RPPs are vital in determining what things are needed for CTE programs and are influenced by changing student interests and labor market demands. Since many players from school districts to community colleges to economic development and industry are included, RPPs can start important discussions on how to increase access to programming through additional concurrent courses, work-based learning opportunities, shared sites between districts or even new regional centers.
“The new regional center for Eastern Iowa Community Colleges (EICC) in DeWitt began as a discussion in RPP 9,” Brooks said. “RPP 9 was able to apply for the Career Academy Incentive Fund and received the $1 million award. This helped fund EICC’s $40 million project to build a new center and expand others in eastern Iowa.”
The Career Academy Incentive Fund expands and increases equitable access to high-quality CTE programs through partnerships between school districts and community colleges. Along with Eastern Iowa Community Colleges, Indian Hills Community College and Waterloo Community School District each received a $1 million grant through the fund last year to help build new or expand existing regional centers.
Brooks says that RPPs help level the playing field, making CTE programs more equitable between small and large school districts.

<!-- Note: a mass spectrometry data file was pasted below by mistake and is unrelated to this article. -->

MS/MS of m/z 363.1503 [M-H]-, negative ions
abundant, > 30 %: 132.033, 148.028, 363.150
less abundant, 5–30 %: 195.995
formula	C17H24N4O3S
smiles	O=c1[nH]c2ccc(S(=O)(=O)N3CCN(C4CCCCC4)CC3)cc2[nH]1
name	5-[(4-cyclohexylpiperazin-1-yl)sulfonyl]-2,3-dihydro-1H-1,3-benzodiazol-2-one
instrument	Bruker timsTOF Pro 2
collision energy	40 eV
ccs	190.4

“We look to see if smaller schools that have less resources need more funding support,” she said. “It helps to provide the same knowledge, equipment and training that a larger school may already have and ensures students are able to get the same CTE education experience no matter where they attend school in region 9.”
Both Brooks and Fenn note that the key to RPP success is collaboration and having strong membership. Things such as professional development, training and equipment upgrades may sound small, but they can add up to make a large impact on today’s CTE students and tomorrow’s future skilled workforce.
“We’re not just going through the motions,” Fenn said. “I think these funds -- funds that purchase new equipment, that provide training to teachers -- allow students to have a better quality, hands-on experience and provide exposure to industries and careers.”